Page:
Monday, June 8, 2009

Is Jim Cooper Breaking From The Blue Dogs?

Maybe I’m remembering it wrong, but when Rep. Jim Cooper sat down with progressive bloggers a couple of months back, I clearly remember him supporting the Healthy Americans Act that didn’t have a public option and in fact eliminated existing public plans like SCHIP and Medicaid.

Maybe I’m remembering it wrong, but I thought Rep. Cooper said at that time that he didn’t support a public option because he didn’t feel it had a chance of passing, it lacked bipartisan support, etc.

But as I said, maybe I’m remembering it wrong. I’m not being flippant either: maybe I really am remembering it wrong.

Of course, President Obama has come out strongly in favor of a public option and it seems some of the Blue Dogs have come around, including Rep. Cooper.

But it gets better. Now, in this video from Saturday’s Organizing For America’s healthcare meeting, Rep. Cooper says he not only supports a public option but one without a trigger (the “trigger” meaning the public option would only be available as a fallback in case private insurance companies don’t prove adequate).

Watch it:

Cooper is the Vice Chairman of the Blue Dog Health Care Task Force. Last week they released this statement about the public option, listing conditions including:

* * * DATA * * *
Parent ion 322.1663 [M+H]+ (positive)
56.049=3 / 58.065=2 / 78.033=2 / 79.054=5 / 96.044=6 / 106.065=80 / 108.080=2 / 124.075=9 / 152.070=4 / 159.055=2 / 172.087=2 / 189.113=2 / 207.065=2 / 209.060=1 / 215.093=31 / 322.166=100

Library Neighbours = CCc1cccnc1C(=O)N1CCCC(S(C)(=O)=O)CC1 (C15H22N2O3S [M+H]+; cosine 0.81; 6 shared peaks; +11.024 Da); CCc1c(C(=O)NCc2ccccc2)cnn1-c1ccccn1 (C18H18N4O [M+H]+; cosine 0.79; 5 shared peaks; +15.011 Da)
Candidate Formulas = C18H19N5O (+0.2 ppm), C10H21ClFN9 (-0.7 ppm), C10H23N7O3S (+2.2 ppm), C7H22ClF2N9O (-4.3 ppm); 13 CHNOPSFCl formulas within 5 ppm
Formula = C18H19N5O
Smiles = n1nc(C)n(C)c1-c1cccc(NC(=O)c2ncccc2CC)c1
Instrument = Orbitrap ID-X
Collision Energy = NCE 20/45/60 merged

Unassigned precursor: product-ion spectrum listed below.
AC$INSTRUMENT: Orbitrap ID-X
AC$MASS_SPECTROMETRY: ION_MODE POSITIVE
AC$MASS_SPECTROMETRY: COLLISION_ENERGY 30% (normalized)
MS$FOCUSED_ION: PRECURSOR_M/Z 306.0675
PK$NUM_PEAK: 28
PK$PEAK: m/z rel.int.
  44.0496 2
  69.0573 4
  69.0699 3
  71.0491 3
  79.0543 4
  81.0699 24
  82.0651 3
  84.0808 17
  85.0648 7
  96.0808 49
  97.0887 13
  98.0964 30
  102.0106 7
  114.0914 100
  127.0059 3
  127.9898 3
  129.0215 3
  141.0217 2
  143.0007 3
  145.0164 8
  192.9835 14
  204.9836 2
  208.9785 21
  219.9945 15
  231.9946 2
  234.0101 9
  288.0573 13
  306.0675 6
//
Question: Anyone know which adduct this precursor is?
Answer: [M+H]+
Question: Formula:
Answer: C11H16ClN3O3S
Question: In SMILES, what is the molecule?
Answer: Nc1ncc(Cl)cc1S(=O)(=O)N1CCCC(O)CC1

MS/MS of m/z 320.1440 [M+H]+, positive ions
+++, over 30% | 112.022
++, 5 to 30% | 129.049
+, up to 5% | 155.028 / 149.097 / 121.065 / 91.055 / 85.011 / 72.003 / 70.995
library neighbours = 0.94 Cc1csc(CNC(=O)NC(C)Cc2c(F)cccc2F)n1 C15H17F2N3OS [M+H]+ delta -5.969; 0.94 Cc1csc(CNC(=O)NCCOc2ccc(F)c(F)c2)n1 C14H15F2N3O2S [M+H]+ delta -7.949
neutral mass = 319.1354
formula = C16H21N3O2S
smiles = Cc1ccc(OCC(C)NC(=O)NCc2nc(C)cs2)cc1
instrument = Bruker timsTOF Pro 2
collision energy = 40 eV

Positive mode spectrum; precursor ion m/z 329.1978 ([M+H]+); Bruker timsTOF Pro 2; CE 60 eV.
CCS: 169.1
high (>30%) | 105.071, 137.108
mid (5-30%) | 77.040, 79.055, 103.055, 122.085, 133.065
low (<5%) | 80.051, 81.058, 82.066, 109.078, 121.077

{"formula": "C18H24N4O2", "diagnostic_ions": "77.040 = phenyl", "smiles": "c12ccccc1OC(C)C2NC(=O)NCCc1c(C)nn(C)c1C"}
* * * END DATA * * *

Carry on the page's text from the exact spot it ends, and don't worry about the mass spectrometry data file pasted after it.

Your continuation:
• Available Only as a Fallback: The availability of a public option would occur only as a fallback and in the absence of adequate competition and cost containment. Fundamental insurance market reforms and increased choice through the Exchange should improve access and contribute to lower costs. However, should the private plans fail to meet specific availability and cost targets, a public option would be triggered and be allowed to compete on a level playing field subject to the conditions outlined above.

So it seems Rep. Cooper is breaking from the Blue Dogs on this key point, which would be fabulous news. So, good on’ya, Coop.

Seems like those folks against the public option are arguing that the government shouldn’t be competing against private enterprise. That’s a long, complicated issue, and it’s one I’ve heard before applied to a different industry. But the bottom line is, if competition is supposed to be so great, then what does it matter if it’s the government competing or another private insurance company?

Personally, I don’t see why private insurance companies are supposed to be so great. They take your money every month and then use your premiums to hire people to pour over your claims to figure out why they shouldn’t have to pay them. But whatever. Maybe a little pressure from a government plan would force them to operate a little more legitimately.